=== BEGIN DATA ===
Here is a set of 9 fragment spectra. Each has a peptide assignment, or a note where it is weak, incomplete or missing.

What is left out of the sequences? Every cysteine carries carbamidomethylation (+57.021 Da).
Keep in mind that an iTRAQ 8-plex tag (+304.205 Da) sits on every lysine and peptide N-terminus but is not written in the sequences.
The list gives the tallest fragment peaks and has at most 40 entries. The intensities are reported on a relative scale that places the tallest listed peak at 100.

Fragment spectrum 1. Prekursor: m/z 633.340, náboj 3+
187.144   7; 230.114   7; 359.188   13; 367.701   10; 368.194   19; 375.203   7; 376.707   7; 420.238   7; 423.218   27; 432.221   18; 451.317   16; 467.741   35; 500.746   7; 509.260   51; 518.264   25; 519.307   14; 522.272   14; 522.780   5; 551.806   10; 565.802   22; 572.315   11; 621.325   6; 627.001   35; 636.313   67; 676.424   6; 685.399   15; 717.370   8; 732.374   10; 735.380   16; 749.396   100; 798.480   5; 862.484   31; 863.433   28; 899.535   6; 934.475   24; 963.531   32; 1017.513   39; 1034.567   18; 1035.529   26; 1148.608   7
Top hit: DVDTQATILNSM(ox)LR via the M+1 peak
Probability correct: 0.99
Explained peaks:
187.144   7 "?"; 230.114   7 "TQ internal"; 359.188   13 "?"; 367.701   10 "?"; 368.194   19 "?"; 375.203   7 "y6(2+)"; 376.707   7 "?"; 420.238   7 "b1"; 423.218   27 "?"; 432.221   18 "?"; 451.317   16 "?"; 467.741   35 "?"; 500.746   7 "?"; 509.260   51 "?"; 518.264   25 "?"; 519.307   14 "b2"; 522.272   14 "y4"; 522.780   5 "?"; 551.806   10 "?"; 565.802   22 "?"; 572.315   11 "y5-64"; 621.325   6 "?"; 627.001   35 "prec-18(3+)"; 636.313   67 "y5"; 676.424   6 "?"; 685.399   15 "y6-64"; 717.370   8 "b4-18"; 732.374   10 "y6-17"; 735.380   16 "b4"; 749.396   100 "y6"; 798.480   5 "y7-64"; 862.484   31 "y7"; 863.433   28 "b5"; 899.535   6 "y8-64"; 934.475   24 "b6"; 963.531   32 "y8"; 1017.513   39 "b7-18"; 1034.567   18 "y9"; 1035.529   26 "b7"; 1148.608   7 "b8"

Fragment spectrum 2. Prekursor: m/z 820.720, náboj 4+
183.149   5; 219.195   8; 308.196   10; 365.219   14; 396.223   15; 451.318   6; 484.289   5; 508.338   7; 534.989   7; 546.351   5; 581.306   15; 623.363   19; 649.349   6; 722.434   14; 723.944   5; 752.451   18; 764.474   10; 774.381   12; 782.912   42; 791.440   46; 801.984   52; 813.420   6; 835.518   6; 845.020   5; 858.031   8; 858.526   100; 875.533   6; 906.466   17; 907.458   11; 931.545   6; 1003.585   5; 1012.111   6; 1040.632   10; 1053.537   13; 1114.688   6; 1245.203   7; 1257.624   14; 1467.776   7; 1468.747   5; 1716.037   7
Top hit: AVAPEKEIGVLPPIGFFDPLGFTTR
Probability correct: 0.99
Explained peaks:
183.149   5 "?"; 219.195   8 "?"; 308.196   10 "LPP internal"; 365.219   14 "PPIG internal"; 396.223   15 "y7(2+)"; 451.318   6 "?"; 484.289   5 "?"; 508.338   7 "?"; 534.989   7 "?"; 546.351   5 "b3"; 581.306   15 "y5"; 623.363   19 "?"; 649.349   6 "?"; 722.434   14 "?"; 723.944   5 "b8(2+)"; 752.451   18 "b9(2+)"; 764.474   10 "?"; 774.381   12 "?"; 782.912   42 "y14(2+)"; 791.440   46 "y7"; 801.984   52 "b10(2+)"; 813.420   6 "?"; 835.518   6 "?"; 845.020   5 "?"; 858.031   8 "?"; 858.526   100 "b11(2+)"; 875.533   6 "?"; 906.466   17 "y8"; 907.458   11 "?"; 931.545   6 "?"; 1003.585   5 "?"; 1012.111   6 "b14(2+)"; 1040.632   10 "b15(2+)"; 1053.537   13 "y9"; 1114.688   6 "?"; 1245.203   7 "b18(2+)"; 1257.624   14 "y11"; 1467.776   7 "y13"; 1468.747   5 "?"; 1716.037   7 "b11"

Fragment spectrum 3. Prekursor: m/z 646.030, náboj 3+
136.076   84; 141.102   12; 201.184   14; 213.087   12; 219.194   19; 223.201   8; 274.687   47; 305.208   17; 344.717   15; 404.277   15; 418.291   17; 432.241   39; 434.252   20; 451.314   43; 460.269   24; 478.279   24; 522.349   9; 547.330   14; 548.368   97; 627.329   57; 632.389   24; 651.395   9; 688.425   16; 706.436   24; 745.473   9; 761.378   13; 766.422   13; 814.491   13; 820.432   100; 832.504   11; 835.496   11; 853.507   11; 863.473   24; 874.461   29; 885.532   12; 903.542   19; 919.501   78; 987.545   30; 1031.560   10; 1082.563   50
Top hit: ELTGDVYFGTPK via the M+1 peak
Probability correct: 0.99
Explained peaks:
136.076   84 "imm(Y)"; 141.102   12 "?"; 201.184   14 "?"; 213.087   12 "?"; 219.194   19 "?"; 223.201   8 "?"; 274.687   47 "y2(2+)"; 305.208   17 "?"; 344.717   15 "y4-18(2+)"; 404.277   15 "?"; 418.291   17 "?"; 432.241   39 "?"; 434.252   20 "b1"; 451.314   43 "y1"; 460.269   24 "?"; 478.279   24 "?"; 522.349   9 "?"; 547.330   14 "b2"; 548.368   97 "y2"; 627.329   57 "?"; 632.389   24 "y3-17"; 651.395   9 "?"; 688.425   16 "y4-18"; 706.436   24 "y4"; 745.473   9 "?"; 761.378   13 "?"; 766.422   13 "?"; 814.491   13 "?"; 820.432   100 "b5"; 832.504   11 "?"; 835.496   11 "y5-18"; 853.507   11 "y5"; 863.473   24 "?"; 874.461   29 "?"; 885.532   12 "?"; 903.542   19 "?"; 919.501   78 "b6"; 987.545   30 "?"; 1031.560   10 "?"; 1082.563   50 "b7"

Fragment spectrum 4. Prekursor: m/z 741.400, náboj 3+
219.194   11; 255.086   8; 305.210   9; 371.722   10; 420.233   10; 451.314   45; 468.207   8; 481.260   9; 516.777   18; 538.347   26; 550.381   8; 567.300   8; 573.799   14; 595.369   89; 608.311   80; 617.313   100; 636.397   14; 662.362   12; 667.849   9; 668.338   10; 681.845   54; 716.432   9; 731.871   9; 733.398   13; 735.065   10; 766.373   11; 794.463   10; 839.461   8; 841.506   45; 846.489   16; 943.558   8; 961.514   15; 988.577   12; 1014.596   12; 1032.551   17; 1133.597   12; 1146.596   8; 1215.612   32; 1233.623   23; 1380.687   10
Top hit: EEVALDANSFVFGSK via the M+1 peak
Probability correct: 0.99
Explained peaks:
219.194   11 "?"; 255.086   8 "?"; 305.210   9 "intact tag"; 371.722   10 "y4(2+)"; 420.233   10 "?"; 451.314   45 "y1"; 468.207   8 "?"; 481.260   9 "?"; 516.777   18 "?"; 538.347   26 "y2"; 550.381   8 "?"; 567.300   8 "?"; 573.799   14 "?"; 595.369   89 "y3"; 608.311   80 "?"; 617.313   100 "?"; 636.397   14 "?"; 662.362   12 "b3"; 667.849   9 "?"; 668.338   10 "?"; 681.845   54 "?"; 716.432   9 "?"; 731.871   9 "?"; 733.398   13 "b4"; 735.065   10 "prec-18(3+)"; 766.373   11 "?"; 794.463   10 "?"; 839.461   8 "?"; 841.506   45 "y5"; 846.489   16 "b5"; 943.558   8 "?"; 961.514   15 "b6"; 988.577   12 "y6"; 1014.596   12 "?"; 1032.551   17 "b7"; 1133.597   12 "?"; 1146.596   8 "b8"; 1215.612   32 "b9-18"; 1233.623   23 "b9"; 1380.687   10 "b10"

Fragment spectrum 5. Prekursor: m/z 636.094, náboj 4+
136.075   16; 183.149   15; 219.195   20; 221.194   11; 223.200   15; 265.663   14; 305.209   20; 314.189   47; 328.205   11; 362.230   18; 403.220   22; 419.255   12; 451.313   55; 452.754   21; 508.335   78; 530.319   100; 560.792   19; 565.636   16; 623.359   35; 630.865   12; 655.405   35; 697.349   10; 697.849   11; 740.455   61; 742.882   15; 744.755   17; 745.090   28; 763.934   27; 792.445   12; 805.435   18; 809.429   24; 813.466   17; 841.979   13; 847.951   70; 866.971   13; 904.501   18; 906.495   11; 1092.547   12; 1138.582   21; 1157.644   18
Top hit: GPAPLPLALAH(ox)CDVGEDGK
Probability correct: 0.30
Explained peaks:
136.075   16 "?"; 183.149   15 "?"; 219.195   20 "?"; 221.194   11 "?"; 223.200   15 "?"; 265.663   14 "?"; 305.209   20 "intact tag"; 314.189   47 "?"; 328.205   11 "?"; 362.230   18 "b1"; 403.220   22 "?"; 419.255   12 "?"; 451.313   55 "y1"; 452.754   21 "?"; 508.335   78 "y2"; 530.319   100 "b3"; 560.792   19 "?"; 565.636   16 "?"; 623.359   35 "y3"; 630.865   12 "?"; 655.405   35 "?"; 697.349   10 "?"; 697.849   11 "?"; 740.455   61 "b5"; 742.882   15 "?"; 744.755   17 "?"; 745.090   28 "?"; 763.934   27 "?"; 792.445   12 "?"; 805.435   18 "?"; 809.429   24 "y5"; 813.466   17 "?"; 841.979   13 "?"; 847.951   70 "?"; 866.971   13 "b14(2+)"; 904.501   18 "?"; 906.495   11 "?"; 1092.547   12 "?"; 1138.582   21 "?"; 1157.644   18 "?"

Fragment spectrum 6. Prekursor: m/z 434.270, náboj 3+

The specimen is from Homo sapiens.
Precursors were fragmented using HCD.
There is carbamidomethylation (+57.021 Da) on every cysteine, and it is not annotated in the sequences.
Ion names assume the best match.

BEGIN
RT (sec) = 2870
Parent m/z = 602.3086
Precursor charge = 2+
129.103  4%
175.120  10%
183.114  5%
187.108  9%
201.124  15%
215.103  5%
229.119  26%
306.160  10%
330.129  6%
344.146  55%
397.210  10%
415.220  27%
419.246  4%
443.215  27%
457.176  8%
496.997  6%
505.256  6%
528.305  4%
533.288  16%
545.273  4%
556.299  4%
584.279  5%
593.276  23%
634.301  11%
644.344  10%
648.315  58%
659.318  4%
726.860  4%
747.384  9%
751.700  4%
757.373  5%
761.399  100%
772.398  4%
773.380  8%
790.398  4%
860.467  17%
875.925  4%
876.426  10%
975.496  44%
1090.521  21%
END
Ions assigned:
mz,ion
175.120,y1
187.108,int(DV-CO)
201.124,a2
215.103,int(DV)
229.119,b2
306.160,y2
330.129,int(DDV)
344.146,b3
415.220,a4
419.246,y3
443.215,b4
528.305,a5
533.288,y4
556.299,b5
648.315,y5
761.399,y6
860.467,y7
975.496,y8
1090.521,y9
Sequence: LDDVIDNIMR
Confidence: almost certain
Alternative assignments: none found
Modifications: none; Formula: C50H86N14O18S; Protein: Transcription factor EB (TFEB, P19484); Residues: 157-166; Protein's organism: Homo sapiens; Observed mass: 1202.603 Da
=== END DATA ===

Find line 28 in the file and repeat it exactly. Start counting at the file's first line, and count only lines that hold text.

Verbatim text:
219.194   11 "?"; 255.086   8 "?"; 305.210   9 "intact tag"; 371.722   10 "y4(2+)"; 420.233   10 "?"; 451.314   45 "y1"; 468.207   8 "?"; 481.260   9 "?"; 516.777   18 "?"; 538.347   26 "y2"; 550.381   8 "?"; 567.300   8 "?"; 573.799   14 "?"; 595.369   89 "y3"; 608.311   80 "?"; 617.313   100 "?"; 636.397   14 "?"; 662.362   12 "b3"; 667.849   9 "?"; 668.338   10 "?"; 681.845   54 "?"; 716.432   9 "?"; 731.871   9 "?"; 733.398   13 "b4"; 735.065   10 "prec-18(3+)"; 766.373   11 "?"; 794.463   10 "?"; 839.461   8 "?"; 841.506   45 "y5"; 846.489   16 "b5"; 943.558   8 "?"; 961.514   15 "b6"; 988.577   12 "y6"; 1014.596   12 "?"; 1032.551   17 "b7"; 1133.597   12 "?"; 1146.596   8 "b8"; 1215.612   32 "b9-18"; 1233.623   23 "b9"; 1380.687   10 "b10"